by Daniel Wong
Les Bengtson's Classic MG Pages: Articles:
Sometimes after installing a fresh brake master cylinder into an MGB (or any other car) the pedal will often repeatedly go to the floor and it may take many cycles of pedal pressing and bleed screw opening & closing before reservoir fluid even begins to slowly trickle it's way down into the master cylinder.
Priming the master cylinder with fluid before installation eliminates much of this.
Although there are several ways of doing this, "bench bleeding" the master cylinder is the "classic", tried and true method and it requires a minimum of new tools.
2 - short lengths of steel brake lines (about 2"-3"), each with flared ends and threaded fittings. These can be had off of a wrecked car, or by cutting a new pre-fabricated line.
2 - 12" lengths of 3/16" i.d. vinyl plastic hose (ie: pet fish aquarium air hose) and hose clamps.
2 - plastic caps or rubber stoppers (for plugging the outlet ports).
1 - pair of needle nosed pliers, or non-locking hemostats.
1 - empty container, at least 1 pint or more. (ie: mayonnaise jar).
…and lots of rags.
To bench bleed the M/C:
You're ready to go after all the air has been expelled from the cylinder.
Remove the steel lines and plug the ports with protective plastic caps or rubber stoppers to minimize fluid loss. Wrap the cylinder in a rag before carrying it to your car for installation as you do not want to drip fluid anywhere on your car.
You will still have to bleed the entire brake system after you install the M/C but bench bleeding the M/C prior to it's installation saves you from much of the initial dry pedal stomping and empty (air) bleed screw turning.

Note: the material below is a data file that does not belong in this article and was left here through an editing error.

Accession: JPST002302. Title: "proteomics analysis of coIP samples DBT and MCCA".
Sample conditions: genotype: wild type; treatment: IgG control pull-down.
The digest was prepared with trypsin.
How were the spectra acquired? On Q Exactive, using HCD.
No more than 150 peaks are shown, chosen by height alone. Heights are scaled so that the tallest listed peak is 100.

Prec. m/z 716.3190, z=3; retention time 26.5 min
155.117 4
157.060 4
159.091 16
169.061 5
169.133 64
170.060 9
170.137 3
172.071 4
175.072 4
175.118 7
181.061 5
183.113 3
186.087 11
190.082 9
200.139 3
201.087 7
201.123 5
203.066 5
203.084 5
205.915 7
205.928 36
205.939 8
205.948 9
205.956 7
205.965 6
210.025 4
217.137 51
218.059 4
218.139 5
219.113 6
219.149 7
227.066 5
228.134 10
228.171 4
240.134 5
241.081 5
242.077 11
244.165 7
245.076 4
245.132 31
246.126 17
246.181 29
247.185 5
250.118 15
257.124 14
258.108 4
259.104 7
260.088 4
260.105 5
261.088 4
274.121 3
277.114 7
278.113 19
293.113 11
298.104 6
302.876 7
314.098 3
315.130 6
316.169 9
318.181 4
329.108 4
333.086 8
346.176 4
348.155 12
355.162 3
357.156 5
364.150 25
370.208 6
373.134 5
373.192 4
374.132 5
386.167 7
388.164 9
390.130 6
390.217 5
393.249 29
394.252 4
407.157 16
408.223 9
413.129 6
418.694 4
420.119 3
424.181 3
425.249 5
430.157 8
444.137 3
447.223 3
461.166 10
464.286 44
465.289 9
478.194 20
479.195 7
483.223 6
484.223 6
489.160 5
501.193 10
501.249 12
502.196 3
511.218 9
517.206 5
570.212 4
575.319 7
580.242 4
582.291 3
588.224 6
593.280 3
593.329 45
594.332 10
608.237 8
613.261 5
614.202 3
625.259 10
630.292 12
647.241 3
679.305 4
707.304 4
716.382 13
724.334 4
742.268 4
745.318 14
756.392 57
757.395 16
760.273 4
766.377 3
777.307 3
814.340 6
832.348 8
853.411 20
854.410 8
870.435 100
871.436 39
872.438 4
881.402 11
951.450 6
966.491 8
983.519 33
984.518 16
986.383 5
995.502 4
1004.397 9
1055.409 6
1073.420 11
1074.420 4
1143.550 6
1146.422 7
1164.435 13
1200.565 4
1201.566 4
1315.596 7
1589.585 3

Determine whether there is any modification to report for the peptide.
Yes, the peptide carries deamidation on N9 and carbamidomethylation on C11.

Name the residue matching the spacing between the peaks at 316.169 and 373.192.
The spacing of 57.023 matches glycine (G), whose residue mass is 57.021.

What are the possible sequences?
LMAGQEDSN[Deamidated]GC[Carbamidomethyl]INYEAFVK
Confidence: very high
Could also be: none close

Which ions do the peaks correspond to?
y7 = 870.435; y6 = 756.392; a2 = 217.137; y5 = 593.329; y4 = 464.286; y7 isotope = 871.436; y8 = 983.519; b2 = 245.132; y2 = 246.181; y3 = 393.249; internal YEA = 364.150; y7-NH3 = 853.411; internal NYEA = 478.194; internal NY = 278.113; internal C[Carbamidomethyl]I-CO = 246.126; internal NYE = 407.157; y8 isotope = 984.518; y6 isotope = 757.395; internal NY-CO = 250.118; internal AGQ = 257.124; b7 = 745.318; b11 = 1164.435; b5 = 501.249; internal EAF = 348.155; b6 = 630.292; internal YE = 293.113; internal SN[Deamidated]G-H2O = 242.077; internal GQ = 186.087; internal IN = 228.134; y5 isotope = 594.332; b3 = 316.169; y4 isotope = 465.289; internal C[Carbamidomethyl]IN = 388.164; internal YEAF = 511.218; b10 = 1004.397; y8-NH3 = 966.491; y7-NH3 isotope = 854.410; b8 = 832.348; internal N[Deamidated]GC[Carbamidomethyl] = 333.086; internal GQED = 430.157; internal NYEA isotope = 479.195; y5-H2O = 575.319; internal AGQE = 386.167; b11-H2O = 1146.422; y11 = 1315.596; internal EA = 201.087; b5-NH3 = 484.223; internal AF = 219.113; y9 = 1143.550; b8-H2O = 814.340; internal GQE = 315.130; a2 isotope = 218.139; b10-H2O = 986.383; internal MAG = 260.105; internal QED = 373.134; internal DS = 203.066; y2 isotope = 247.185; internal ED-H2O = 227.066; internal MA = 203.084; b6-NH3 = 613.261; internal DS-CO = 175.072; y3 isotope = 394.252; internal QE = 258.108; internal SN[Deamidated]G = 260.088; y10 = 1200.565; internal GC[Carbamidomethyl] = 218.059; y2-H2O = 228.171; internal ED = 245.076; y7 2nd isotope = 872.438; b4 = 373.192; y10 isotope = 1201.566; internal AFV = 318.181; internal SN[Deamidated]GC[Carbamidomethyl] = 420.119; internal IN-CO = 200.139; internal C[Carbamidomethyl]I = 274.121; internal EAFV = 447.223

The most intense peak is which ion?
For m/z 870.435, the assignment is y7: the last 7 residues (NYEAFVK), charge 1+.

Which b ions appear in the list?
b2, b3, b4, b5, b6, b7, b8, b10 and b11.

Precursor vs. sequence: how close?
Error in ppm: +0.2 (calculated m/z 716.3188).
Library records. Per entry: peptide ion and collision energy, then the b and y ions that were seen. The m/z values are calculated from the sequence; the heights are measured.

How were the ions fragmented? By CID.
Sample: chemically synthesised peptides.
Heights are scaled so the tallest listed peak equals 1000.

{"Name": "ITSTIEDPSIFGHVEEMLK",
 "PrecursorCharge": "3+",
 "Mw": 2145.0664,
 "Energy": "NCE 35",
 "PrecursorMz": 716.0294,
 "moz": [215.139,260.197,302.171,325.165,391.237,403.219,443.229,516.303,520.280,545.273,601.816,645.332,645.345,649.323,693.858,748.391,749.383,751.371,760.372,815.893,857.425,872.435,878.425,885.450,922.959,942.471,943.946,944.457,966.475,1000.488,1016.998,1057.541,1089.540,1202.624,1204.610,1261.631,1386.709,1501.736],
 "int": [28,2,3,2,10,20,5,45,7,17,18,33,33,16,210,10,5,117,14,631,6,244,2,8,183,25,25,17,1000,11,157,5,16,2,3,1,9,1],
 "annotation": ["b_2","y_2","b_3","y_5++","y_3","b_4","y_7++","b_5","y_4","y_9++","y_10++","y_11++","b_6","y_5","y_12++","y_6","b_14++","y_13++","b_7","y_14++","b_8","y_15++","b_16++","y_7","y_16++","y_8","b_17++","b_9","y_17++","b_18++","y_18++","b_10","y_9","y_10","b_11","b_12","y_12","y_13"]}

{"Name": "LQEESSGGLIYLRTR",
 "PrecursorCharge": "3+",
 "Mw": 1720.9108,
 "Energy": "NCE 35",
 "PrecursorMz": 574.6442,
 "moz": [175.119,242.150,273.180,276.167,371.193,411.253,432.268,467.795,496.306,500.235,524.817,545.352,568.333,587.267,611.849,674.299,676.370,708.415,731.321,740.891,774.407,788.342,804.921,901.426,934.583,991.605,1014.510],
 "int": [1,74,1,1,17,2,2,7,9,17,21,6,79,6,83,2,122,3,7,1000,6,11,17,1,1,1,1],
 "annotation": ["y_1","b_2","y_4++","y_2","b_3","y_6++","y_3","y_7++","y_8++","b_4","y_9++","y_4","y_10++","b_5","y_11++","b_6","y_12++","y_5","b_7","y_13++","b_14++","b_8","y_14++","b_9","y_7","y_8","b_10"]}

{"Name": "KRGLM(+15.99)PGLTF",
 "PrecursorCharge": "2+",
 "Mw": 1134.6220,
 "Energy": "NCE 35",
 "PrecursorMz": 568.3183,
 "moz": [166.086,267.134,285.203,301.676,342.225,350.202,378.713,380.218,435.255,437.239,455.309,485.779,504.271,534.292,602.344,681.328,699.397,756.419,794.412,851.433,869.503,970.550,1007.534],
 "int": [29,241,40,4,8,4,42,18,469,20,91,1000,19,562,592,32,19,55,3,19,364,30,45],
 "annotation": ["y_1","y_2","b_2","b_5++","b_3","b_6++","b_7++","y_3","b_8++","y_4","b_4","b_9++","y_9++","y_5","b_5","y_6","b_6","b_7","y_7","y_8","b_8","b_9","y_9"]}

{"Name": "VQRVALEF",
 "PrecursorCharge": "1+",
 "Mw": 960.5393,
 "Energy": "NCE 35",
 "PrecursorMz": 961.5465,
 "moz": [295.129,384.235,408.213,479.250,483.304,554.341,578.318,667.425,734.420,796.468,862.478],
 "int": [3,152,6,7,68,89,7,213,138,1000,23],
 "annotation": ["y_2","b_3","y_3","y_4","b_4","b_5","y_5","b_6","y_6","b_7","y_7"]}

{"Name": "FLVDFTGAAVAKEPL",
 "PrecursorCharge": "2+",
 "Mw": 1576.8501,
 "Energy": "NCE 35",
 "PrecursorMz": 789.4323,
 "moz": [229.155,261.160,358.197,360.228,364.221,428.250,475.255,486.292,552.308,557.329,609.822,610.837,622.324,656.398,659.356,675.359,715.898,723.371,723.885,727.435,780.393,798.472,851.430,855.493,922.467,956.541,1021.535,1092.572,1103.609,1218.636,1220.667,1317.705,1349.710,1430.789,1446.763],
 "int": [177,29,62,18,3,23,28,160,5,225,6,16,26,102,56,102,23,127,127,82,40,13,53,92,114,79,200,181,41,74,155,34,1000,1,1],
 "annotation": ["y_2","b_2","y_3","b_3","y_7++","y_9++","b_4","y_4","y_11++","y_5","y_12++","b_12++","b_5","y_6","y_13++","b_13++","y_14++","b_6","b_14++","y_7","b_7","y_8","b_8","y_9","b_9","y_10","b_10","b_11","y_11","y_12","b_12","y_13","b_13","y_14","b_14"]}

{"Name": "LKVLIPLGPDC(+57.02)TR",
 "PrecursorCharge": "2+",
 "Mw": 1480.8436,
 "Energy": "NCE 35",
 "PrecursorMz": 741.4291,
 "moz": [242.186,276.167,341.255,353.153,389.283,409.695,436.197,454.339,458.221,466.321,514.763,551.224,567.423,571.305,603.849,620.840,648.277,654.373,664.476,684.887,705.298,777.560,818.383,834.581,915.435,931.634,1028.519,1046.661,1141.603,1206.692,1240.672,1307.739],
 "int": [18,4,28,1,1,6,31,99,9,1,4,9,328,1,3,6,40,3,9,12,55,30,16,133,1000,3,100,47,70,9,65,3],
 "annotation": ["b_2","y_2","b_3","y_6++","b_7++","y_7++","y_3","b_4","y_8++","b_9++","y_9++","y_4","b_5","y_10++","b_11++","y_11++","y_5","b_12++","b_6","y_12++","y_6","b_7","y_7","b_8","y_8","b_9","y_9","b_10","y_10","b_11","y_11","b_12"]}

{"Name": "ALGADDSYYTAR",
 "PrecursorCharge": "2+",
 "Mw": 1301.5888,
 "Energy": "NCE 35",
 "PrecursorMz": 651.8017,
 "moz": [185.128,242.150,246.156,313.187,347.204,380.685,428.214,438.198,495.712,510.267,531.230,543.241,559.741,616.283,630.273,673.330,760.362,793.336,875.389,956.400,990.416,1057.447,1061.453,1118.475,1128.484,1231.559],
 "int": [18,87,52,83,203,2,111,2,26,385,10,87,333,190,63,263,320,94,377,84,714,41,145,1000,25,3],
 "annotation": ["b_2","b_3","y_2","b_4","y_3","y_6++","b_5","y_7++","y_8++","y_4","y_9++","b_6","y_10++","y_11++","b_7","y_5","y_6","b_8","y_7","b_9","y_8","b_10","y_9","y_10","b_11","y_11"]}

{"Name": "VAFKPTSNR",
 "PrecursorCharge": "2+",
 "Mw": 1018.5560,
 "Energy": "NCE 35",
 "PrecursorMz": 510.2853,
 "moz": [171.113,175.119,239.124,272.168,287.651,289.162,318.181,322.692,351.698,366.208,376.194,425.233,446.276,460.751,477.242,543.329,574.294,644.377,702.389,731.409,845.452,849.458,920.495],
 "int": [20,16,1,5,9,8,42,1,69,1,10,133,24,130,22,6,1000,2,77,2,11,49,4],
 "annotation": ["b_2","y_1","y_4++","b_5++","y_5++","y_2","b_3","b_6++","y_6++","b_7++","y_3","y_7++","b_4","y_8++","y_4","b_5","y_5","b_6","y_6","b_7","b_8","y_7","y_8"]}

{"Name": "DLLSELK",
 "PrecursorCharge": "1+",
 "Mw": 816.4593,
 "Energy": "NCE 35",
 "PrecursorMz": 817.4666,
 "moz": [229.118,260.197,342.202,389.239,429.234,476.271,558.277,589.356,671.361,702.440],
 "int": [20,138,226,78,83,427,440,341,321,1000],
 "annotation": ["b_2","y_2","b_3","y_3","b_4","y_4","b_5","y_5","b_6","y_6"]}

I have seen other folks route the plastic hoses back into the M/C reservoir when bench bleeding their M/C's - but I do not recommend this as this recycles contaminants (grit, swarf, rubber bits) back into the cylinder. This is not good.
Actively pulling (vacuum) or forcing (pressure) fluid into the brake system are alternative methods to bench bleeding, but they require either an air compressor or a source of vacuum. Personally, I use a Mity-Vac to pull fresh fluid into the system as it eliminates the need for bench bleeding altogether and it minimizes dripping fluid onto the car. I then follow this up with a few strokes of conventional pedal bleeding as I find that it helps seat the seals, and this action is able to swish the fluid through the lines more quickly than a Mity-Vac to help further dislodge any remaining stubborn bubbles.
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Copyright © 2003 by Daniel Wong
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